Fig. 8.

SiO2 and Al2O3 concentration in included and excluded mineral particles during combustion.

The variation of Fe2O3 and MgO concentrations during combustion are shown in Figs. 9 and 10, respectively. For Coal L, there was little difference in the Fe2O3 concentrations of IM and EM particles, and this did not change during combustion. In the case of raw Coal H, the Fe2O3 concentration in EM particles was much larger than that of IM particles, but the Fe2O3 concentrations in EM particles decreased to that of IM particles with increasing combustion ratio. This is because the Fe2O3 concentration in EM particles is reduced by the conversion of low concentration IM particles to EM particles. For both coal samples, the MgO concentrations displayed the same behavior as shown by Fe2O3 concentrations.

Fig. 9.

Fe2O3 concentration in included and excluded mineral particles during combustion.

Fig. 10.

MgO concentration in included and excluded mineral particles during combustion.

The variation of CaO and SO3 concentrations during combustion are shown in Figs. 11 and 12, respectively. The CaO concentrations for both coals had a small dispersion, but there was hardly any difference between IM and EM particles, and they did not change during combustion. The SO3 concentration in both IM and EM particles for Coal L gradually decreased with increasing combustion ratio. On the other hand, in the case of raw Coal H, the SO3 concentration in EM particles was much larger than that of IM particles, but decreased to IM levels with the onset of combustion. The decrease of SO3 concentration results from the vaporization of sulfur as SO2 gas during combustion. These results show that the IM and EM ash compositions are different by a coal type, but the differences between IM and EM ash compositions decrease during combustion.

Fig. 11.

CaO concentration in included and excluded mineral particles during combustion.

Fig. 12.

SO3 concentration in included and excluded mineral particles during combustion.

3.4. Melting Characteristic of Ash Particles during Combustion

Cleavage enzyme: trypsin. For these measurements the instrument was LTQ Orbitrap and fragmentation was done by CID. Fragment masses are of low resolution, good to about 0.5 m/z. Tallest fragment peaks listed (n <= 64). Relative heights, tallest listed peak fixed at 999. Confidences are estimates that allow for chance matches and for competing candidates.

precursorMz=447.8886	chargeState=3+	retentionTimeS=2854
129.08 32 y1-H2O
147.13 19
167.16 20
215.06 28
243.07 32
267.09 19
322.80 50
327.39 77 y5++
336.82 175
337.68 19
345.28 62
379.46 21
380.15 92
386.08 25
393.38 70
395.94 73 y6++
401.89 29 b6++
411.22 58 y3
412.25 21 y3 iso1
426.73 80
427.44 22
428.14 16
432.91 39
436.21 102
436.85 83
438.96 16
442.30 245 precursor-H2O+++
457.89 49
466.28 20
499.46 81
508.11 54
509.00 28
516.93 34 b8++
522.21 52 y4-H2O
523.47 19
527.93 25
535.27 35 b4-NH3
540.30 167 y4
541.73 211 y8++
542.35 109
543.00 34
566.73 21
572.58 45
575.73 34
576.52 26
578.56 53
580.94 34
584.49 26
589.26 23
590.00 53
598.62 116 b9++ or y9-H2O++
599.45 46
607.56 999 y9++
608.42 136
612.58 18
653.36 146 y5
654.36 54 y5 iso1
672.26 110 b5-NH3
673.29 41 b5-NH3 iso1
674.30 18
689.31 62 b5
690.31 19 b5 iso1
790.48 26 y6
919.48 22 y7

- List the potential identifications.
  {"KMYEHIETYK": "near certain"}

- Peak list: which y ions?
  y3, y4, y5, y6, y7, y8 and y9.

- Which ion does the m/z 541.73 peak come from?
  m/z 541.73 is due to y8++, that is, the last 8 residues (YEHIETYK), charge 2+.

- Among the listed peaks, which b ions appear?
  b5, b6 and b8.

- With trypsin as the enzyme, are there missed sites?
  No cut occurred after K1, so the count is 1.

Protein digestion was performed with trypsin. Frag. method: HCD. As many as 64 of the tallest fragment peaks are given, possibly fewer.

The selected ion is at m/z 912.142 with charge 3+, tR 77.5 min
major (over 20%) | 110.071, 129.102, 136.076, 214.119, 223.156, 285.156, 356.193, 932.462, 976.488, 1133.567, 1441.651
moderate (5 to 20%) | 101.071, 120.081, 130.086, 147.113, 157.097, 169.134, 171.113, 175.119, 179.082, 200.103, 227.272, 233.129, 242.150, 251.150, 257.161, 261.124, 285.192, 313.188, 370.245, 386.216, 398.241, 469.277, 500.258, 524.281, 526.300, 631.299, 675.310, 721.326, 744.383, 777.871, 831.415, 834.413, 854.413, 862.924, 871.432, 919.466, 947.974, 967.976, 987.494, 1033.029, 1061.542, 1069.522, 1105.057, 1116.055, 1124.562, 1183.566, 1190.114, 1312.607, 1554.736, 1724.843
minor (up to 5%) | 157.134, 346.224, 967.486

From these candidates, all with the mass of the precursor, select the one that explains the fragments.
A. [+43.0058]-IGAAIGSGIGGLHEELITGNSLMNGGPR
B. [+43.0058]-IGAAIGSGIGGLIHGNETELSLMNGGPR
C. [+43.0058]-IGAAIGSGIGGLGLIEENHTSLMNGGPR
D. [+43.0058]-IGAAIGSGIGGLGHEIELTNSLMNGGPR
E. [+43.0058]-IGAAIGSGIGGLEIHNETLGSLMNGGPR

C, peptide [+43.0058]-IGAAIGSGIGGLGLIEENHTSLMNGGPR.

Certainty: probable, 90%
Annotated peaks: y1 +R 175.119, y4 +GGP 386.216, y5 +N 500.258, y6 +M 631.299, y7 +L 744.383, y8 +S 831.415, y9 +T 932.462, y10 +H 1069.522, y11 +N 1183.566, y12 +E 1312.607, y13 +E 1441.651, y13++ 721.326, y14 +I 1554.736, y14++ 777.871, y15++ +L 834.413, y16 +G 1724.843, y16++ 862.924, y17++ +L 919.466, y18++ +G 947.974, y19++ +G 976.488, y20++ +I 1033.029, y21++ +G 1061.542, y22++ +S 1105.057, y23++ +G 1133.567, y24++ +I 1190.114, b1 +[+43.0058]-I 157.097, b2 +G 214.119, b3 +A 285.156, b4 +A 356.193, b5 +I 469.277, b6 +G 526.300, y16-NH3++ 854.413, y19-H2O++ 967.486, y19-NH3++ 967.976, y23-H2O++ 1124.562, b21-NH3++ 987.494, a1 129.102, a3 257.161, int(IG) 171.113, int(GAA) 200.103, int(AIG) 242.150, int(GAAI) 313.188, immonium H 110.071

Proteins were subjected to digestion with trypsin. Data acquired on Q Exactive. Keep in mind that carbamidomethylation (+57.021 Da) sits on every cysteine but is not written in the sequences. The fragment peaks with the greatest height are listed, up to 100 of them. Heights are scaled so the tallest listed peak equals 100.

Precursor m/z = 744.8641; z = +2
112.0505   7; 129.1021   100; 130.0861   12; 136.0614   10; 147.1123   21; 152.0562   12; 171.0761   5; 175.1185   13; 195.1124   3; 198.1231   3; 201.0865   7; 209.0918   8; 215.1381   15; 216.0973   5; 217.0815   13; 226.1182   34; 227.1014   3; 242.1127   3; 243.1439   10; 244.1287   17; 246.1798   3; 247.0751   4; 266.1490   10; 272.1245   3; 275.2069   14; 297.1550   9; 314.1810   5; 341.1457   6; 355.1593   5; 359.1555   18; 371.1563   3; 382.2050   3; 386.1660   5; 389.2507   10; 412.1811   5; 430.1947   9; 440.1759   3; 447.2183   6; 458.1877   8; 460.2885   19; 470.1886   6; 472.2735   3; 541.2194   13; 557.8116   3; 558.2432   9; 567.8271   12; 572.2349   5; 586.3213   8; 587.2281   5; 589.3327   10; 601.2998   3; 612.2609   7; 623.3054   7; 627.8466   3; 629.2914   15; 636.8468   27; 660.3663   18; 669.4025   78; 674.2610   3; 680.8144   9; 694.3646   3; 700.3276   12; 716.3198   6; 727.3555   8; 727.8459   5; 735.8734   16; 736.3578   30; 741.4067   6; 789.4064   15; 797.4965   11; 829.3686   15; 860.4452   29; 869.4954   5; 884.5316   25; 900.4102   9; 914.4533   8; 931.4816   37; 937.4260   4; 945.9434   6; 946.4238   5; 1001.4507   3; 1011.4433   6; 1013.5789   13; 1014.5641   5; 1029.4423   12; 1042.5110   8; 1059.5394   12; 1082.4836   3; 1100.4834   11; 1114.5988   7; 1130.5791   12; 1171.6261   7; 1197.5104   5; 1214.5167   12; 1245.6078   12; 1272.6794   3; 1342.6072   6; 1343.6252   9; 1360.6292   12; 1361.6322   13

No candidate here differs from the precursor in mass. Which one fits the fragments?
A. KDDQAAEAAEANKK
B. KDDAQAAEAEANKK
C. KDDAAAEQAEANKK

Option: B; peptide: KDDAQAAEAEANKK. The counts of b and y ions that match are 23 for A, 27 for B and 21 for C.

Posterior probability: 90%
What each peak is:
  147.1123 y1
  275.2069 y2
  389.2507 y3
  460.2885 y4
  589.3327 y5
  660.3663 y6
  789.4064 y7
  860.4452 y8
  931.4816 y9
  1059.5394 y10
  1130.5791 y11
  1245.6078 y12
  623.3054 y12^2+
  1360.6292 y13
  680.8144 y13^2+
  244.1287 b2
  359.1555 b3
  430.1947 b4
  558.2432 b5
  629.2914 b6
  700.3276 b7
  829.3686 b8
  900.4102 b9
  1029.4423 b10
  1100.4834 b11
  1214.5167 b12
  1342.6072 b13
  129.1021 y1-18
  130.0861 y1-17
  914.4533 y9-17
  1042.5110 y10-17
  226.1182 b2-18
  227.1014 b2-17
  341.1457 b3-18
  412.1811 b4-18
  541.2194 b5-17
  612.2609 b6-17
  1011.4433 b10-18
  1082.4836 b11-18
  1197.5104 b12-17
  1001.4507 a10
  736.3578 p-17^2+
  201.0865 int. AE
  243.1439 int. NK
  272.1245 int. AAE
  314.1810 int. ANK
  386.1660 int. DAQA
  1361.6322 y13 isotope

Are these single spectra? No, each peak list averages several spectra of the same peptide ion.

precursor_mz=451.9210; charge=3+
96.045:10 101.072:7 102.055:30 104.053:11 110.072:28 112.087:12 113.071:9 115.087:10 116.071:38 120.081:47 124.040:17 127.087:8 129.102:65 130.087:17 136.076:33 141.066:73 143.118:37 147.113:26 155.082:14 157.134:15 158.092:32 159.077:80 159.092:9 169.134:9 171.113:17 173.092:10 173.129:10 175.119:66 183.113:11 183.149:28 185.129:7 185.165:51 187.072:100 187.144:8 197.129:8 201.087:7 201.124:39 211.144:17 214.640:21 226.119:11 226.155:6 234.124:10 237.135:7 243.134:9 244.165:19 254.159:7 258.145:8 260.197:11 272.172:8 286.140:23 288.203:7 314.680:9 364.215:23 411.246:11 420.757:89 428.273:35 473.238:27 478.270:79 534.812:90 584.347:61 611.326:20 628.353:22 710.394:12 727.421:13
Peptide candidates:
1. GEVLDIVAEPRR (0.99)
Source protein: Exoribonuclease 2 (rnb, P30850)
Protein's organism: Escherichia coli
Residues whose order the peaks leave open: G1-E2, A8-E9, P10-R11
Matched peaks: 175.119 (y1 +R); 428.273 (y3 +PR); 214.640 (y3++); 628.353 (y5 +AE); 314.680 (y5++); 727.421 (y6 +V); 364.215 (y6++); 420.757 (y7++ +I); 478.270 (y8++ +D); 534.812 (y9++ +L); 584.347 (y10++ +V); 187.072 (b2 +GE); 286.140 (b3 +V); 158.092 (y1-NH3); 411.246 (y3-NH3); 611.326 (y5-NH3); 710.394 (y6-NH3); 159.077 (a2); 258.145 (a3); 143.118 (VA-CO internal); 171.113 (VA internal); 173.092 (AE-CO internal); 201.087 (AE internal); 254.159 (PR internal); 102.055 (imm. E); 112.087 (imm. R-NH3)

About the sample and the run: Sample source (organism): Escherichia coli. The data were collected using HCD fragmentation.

Figures 13 and 14 show the temperature dependence of molten slag ratios in the oxidizing atmosphere for IM and EM ash particles in raw and char samples (combustion ratios of 69.1% for Coal L and 70.9% for Coal H), respectively. For raw Coal L, the molten slag ratio of EM particles was approximately 10% larger than that of IM perticles below 1500°C. On the other hand, in raw Coal H, the molten slag ratio of EM particles was much smaller than that of IM particles, and these differences became larger at higher temperatures. Moreover, the molten slag ratios of IM particles in raw Coals H and L were equal. This result indicates that the meltability of EM particles in raw Coal H (i.e., coal with ash of a high melting point) is low. The results also show that the meltability of IM particles in raw Coal H is almost equal to that of IM and EM particles in raw Coal L (i.e., coal with ash of a low melting point). For the char samples of Coal L, the molten slag ratio of EM particles was approximately 20% larger than that of IM particles at temperatures of less than 1700°C. However, they were almost identical at 1700°C and above. On the other hand, in the case of Coal H, the molten slag ratios of IM and EM particles were almost identical at all temperatures, unlike raw Coal H. This is caused by the detachment of the IM particles from the carbonaceous matrix, converting IM to EM particles, with the progress of combustion.

Fig. 13.

Molten slag ratio of ash in raw coals with temperature in an oxidizing atmosphere.

Fig. 14.

Molten slag ratio of ash in char particles with temperature in an oxidizing atmosphere.